What are the core truths about marriage that couples should know before they even commit and keep in mind throughout their relationship?
“The essence of marriage is companionship, and the woman you face across the coffee urn every morning for ninety-nine years must be both able to appreciate your jokes and to sympathize with your aspirations.” – Elbert Hubbard
I was recently asked what the core principles are for building a strong marriage. It’s an interesting question. Trying to identify the “core” or “basic” foundations of something requires drilling down below the froth and discovering those things that cannot, or should not, be ignored.
After having listened to the life stories of so many people over the past three decades, I found it pretty easy to come up with a shortlist of core truths every couple should keep in mind. (But there’s also a long list!)
To be thoroughly candid, my list is not solely informed by my experience as a therapist. Each of the foundations I list below is also supported by research. But, as is often the case with psychology, research simply confirms what your grandparents already knew and took for granted.
So, here are five truths about marriage that every couple should keep in mind.
5 Core Truths about Relationships That All Married Couples Need to Understand
1. Your spouse is not perfect.
So what? Great marriages are not made by having a perfect spouse. If that were the case, there would be no great marriages.
Instead, great marriages are made when two people are reasonably compatible when each looks for the good in the other, and when there is mutual support, forgiveness, and respect.
No one finds the perfect spouse. We all have our shortcomings. Dwelling on the imperfections of your spouse poisons the relationship. Learn to let the little things go. If you must focus on something, choose to focus on the good qualities of your partner.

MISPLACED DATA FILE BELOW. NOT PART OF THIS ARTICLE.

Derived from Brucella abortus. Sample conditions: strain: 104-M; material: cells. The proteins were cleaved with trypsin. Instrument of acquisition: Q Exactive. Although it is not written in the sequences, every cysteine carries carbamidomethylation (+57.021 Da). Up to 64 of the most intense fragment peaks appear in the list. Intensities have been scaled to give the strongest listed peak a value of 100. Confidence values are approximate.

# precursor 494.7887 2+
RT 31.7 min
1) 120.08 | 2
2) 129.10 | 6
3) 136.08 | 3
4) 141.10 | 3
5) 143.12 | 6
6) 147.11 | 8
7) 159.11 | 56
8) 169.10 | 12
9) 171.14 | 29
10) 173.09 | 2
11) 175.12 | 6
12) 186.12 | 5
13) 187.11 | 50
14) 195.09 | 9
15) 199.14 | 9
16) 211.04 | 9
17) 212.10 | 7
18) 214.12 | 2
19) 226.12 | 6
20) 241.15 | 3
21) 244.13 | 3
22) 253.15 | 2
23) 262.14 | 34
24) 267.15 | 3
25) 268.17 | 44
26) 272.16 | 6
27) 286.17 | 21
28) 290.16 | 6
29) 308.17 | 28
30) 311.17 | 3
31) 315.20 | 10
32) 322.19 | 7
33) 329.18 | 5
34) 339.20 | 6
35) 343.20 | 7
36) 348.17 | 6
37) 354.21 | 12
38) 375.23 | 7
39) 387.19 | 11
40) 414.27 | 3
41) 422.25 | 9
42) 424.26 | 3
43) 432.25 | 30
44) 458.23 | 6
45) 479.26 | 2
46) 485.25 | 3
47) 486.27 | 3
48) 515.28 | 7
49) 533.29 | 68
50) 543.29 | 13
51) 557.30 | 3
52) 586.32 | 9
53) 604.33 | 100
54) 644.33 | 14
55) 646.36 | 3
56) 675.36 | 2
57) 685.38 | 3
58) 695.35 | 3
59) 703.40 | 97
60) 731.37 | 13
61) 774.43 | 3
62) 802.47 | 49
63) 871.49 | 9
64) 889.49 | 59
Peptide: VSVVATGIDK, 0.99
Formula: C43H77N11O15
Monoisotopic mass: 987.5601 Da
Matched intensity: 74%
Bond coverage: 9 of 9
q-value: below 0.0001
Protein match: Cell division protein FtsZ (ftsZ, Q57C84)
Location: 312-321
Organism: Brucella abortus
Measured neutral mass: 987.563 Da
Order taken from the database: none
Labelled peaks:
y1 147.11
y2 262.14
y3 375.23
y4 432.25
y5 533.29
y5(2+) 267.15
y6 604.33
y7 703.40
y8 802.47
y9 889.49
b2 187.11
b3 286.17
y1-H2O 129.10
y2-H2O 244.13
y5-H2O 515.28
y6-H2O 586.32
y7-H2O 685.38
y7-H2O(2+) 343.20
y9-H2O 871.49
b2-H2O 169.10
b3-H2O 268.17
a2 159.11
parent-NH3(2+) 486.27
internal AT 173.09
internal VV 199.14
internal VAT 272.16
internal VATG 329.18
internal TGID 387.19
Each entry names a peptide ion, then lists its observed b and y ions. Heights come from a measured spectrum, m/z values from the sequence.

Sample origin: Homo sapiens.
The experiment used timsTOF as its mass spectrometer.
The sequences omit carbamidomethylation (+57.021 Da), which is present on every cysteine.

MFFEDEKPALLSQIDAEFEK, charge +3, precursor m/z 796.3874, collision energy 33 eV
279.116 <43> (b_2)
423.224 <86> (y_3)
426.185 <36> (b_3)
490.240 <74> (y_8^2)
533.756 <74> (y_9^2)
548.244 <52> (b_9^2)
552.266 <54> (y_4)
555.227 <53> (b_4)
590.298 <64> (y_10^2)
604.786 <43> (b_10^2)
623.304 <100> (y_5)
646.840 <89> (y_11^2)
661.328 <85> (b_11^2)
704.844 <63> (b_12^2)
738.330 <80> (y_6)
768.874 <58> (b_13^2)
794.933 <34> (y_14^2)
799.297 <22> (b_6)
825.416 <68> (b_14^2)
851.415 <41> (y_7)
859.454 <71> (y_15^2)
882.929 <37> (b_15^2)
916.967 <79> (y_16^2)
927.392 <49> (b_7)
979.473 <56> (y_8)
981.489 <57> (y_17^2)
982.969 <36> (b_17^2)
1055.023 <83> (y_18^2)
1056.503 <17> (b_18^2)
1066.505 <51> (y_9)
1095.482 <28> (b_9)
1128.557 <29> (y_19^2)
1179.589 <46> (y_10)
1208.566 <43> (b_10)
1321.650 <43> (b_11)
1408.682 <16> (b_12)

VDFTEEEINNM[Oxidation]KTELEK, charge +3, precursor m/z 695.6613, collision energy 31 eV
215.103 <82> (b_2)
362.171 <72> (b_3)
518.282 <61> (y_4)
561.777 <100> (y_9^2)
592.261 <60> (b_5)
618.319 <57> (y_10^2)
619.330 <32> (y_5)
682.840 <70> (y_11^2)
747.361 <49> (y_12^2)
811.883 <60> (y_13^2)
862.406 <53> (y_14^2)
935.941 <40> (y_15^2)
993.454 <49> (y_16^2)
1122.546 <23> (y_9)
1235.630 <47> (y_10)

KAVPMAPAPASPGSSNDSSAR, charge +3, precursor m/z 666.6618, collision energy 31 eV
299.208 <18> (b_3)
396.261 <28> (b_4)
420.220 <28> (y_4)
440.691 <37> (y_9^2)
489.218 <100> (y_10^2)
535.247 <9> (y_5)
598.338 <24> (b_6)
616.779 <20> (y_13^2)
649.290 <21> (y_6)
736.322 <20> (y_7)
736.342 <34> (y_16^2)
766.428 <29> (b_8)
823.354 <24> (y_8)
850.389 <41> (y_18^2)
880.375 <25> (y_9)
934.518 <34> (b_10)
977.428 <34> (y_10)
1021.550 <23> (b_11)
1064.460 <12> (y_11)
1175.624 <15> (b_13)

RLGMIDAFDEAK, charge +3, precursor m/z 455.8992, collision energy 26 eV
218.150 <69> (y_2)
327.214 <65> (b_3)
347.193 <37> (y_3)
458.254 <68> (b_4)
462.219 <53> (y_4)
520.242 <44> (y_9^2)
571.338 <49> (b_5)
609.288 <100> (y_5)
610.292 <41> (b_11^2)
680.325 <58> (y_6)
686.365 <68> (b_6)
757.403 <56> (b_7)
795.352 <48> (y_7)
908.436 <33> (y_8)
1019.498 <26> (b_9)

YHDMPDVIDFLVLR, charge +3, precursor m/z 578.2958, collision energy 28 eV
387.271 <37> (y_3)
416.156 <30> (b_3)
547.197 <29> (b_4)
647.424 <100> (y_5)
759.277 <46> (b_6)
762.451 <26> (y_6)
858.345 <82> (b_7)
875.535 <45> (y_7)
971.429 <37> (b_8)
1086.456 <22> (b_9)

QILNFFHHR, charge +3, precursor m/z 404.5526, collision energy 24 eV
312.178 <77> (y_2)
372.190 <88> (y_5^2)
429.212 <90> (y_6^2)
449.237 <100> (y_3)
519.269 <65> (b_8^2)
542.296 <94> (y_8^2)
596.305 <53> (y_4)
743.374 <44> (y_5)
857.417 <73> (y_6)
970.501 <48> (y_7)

2. Your spouse cannot make your life complete.
Many young couples have the unrealistic expectation that the marital relationship will act to “fill in” or “mend” the broken parts of their life. To some extent, this does occur, but it is not complete.
If you enter marriage believing that this wonderful person you have married will be your best friend, counselor, motivational coach, substitute father/mother figure, etc., you will be disappointed. Resentment will eventually take root. When it does, great unhappiness is not far behind.
Instead of insisting that your spouse fill all of these functions, rely on friends, family, and yourself. By reaching out in this way, you live a fuller life and will have a happier marriage.
After all, is it truly realistic to think that your spouse can meet all of your needs? Of course not. No one would even voice such an expectation. But many people unintentionally and subconsciously fall into the trap of having this mindset. Sadly, they may not come to realize this until after the pressure such demands create has resulted in a divorce.
Each of us (no matter the relationship—spouse, parent, child, friend) needs to take a sober look at our expectations. When they turn out to be unrealistic, let them go. You and your spouse will be happier, and paradoxically, your relationship will grow closer.
3. As is true in life more generally, you get out of your marriage what you put into it.
If you invest time, thought, and energy into growing a stronger and healthier connection, you are likely to be rewarded with a terrific relationship. That is not a guarantee, but a principle (just the same as if you exercise and eat right, you are likely to be healthier and live longer than if you never exercise or eat properly).
“A great marriage isn’t something that just happens; it’s something that must be created.” – Fawn Weaver